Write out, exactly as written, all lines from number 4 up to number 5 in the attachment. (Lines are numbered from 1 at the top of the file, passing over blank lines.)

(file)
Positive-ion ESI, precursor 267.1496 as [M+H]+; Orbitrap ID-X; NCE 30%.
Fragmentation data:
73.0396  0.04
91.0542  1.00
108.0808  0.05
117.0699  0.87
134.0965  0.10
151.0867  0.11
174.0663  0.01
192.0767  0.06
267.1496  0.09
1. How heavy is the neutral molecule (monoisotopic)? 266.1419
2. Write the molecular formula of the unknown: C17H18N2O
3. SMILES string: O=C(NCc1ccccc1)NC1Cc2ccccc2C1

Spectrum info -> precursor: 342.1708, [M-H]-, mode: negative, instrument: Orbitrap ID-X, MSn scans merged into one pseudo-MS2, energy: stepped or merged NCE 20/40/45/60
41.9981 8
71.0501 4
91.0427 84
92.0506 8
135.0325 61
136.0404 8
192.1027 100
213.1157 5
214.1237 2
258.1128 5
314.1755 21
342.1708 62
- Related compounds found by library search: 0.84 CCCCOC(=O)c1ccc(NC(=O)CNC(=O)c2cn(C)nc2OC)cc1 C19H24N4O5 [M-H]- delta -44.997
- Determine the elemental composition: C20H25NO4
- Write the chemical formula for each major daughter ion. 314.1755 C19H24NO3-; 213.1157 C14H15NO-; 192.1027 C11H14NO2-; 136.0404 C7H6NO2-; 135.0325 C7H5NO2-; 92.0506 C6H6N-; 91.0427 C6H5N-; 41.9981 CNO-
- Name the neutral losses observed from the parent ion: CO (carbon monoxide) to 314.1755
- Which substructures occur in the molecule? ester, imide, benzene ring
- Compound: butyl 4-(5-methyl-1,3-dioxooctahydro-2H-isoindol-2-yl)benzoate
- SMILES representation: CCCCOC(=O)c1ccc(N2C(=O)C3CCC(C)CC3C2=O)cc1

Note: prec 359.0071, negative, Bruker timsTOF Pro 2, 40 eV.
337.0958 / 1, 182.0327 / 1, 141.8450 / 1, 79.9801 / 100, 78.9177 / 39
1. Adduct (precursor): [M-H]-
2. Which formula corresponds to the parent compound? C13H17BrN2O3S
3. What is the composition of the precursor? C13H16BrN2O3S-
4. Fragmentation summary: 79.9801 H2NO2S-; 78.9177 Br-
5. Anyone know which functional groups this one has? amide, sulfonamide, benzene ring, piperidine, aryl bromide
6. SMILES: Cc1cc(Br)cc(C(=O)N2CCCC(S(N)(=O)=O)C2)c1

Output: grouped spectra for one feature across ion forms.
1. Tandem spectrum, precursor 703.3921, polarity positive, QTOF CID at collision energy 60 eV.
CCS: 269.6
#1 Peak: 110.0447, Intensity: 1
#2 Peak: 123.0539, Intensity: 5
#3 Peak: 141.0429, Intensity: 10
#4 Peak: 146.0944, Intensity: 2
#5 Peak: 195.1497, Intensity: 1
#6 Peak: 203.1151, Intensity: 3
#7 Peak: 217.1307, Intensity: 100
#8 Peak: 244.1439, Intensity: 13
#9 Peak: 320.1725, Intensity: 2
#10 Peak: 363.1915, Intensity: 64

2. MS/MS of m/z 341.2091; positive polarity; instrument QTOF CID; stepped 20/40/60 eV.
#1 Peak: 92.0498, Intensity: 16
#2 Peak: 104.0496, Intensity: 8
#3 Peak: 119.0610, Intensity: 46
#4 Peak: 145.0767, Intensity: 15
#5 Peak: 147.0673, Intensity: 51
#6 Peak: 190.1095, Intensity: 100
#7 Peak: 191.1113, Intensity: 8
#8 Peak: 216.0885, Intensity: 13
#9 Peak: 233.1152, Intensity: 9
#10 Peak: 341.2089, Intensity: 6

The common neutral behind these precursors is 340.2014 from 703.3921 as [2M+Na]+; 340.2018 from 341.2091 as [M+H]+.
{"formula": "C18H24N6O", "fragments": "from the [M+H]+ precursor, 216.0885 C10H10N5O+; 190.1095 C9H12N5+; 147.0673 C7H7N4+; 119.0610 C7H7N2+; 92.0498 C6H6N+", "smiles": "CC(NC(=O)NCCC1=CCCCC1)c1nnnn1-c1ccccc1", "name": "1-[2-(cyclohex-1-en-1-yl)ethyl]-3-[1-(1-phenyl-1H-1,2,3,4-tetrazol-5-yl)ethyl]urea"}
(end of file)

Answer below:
91.0542  1.00
108.0808  0.05